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The real separation of powers in modern America


Nowhere in Europe are universities as central to national life as in the US. Time-hogging is part of it: four rather than largely three year degrees, two as opposed to one for graduates. Then there is the enmeshment with professional sport. The campus is a portal to the big leagues in a way unknown to European football, where careers are made at a younger age. Throw in the vast cost, and it is natural that Americans stamp their alma mater on car rears and hoodies.

It is also natural that they would curse academia’s politicisation. When Allan Bloom wrote about the left’s capture of education in The Closing of the American Mind, his thesis was novel. Thirty-four years on, even liberal faculty, hounded by students for whom liberalism is not enough, ask if he went far enough. The first stirrings of a fightback are in the air. It is hard to know whether to cheer it on or fear the perverse consequences.

America has arrived at a strange kind of equilibrium. The left enjoys an entrenched supremacy in culture that spans universities, publishing, Hollywood, corporate PR and, deplatformed Republicans would say, social media. There is no print equivalent of Britain’s tabloids to offset the hegemony. Whether or not the left ever planned this march through the institutions, the resulting monoculture has discontents beyond the registered Republicans who turn to Fox News. The huge podcast audience of Joe Rogan, who traffics in something closer to libertarianism, is proof of that.

The temptation here is to grant the right’s self-image as underdogs. But then we turn to its own exorbitant privilege. With its bias towards small states, the Senate confers on Republicans power beyond their raw vote share. The electoral college does the same in presidential contests. On these two institutions rests control of yet a third: the judiciary. Three of the nine Supreme Court justices were put forward by a president who lost the popular vote, and confirmed by a Senate in which Wyoming’s 600,000 souls weigh as much as California’s 40m. Even before gerrymandering and the Senate filibuster, Republicans profit from countermajoritarian rules of the game. As consolation for a lack of tenured professors, this isn’t bad.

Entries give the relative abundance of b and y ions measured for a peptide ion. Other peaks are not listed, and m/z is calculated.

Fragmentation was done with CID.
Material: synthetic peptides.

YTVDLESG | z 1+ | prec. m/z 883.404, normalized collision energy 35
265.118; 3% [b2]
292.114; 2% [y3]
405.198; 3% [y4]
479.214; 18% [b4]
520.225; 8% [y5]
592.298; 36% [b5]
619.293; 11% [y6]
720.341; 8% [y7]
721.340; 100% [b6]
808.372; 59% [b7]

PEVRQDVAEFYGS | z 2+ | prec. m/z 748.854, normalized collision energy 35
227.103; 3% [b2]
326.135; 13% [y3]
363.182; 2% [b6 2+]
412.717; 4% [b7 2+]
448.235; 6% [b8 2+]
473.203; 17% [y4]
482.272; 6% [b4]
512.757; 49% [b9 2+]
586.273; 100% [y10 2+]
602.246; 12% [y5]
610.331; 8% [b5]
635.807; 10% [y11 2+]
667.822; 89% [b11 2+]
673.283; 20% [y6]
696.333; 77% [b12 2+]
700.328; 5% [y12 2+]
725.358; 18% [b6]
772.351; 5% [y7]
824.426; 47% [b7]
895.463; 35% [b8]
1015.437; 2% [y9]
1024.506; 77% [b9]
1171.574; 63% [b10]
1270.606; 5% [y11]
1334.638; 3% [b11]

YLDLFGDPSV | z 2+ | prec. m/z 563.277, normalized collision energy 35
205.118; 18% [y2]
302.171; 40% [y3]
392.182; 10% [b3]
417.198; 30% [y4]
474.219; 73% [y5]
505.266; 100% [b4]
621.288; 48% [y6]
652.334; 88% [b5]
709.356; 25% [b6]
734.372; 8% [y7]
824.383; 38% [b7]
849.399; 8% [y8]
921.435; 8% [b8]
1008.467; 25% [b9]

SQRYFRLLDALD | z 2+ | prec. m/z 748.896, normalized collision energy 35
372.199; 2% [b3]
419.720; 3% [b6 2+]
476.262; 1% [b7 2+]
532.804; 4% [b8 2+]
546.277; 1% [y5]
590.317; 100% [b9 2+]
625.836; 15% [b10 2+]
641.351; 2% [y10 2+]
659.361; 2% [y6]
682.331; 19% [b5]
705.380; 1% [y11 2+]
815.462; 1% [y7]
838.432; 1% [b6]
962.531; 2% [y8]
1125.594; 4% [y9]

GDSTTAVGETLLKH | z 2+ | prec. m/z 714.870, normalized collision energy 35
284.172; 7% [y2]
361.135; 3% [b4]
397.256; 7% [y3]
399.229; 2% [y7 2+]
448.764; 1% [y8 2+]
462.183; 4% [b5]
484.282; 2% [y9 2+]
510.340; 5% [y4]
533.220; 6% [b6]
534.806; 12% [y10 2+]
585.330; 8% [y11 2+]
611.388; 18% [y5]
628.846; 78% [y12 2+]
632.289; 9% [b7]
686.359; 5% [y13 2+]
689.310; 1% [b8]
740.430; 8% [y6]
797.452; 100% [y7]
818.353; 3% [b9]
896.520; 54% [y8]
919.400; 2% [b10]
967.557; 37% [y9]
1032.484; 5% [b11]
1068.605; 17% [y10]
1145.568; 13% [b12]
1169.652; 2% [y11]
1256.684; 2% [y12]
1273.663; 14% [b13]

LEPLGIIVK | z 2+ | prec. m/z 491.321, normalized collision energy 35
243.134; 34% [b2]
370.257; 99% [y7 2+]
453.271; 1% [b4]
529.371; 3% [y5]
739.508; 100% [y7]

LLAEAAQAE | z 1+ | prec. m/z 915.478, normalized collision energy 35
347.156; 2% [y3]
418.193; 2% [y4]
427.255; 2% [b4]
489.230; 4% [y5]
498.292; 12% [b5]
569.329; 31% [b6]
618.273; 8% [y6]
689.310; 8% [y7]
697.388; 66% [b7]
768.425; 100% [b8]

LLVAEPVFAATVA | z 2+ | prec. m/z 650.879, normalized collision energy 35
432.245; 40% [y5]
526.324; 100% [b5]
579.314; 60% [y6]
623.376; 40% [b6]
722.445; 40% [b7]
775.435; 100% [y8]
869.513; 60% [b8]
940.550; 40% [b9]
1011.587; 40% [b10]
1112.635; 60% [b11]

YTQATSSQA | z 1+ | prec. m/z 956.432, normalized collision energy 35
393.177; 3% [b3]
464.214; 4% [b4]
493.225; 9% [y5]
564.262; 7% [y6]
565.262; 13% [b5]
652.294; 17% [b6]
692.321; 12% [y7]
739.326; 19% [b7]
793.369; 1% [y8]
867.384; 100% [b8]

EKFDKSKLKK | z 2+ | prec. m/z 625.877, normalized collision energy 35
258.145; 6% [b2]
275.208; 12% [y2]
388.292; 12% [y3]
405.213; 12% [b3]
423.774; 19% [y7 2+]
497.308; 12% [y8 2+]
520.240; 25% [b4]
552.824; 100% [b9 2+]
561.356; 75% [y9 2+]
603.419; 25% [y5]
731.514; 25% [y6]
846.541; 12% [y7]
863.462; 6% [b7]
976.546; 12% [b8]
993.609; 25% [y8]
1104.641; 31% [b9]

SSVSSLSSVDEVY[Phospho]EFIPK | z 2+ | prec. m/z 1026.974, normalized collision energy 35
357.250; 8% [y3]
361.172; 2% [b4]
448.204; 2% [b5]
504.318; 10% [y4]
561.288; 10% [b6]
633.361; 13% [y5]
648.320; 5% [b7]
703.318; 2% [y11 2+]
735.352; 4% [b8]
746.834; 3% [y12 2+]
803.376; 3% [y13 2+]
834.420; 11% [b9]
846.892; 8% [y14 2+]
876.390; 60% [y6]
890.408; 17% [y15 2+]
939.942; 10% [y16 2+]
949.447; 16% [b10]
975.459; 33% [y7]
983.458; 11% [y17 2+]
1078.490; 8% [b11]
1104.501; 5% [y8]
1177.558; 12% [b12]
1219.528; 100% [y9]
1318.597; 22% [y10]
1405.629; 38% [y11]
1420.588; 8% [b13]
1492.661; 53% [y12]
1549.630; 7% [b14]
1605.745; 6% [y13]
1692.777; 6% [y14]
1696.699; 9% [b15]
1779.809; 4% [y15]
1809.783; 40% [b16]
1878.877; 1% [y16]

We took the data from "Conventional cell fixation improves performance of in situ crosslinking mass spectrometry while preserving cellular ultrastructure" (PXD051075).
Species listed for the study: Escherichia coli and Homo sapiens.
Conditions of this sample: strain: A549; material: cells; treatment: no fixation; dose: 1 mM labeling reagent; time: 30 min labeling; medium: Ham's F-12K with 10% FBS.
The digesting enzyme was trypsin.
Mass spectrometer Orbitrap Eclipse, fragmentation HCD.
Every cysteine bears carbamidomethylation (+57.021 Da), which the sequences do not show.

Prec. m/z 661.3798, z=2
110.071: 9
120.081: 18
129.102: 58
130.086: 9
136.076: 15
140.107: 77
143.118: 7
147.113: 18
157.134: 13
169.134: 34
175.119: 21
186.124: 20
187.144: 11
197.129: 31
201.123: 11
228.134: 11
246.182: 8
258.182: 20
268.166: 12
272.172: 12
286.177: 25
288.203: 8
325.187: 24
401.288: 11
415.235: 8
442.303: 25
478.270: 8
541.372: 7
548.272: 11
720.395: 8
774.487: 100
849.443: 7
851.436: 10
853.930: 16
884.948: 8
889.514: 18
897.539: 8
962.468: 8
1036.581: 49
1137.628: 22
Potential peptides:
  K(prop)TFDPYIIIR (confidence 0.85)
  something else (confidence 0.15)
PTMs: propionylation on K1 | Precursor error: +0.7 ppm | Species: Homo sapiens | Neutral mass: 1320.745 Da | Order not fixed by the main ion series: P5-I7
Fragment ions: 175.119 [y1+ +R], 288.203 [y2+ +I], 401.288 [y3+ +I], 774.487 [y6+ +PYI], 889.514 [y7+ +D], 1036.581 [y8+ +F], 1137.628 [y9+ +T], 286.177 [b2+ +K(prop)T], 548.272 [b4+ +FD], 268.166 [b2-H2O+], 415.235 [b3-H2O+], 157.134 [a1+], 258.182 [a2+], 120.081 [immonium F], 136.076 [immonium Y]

Neither of these advantages is innate or illegitimate. It is up to the Democrats to win more small states. It is up to Republicans to take weather-making institutions as seriously as Washington. The outcome is the same, though: a broad parity of ingrained privileges, each one deepening over time.

It is hard to say which side has the better of the deal. On the face of it, politics is well downstream of culture. In a country that backs same-sex marriage by more than two-to-one, for instance, even a rightwing Congress could not proscribe it. In other areas, though, Republicans are able to buck the public will to a formidable degree. Polls suggest that voters want to increase taxes on the rich. The Senate has more often done the reverse in recent years. Normative pressure is only worth so much against hard votes.

If there is no clear winner from the present system, the question is whether to do anything about it. To mixed receptions, the right is setting up its own social media channels. A challenge to critical race theory in universities and the media is mounting. All the while, some Democrats want to change the filibuster, which requires lots of bills to win a supermajority of the Senate. Calls for reform of the Supreme Court and qualms about the electoral college are both audible in a party that feels snookered by the rules.

Each side’s impatience with the current arrangements is forgivable. If only change were not so pregnant with unintended outcomes.

It may be that what holds a fractious America together is that neither the red nor blue half ever has total command. The Republicans can lose an election handsomely and still wield blocking power. Six months into the job, President Joe Biden’s legislative gains are increasingly fitful. Equally, the US left can be out of office and still guide the norms, tastes and even language of both the nation and, to a staggering extent, the world. On their own terms, each of these compensations is hard to excuse. Together, they add up to a workable stalemate.

In a sense, America benefits from a separation of powers that is deeper than the one codified by its founders. It is that between politics and culture; between formal and informal clout. One side has advantages in politics “proper”. The other gets to set the atmosphere in which it takes place. That this is an ill-gotten kind of peace does not mean there are better ones available.

janan.ganesh@ft.com

 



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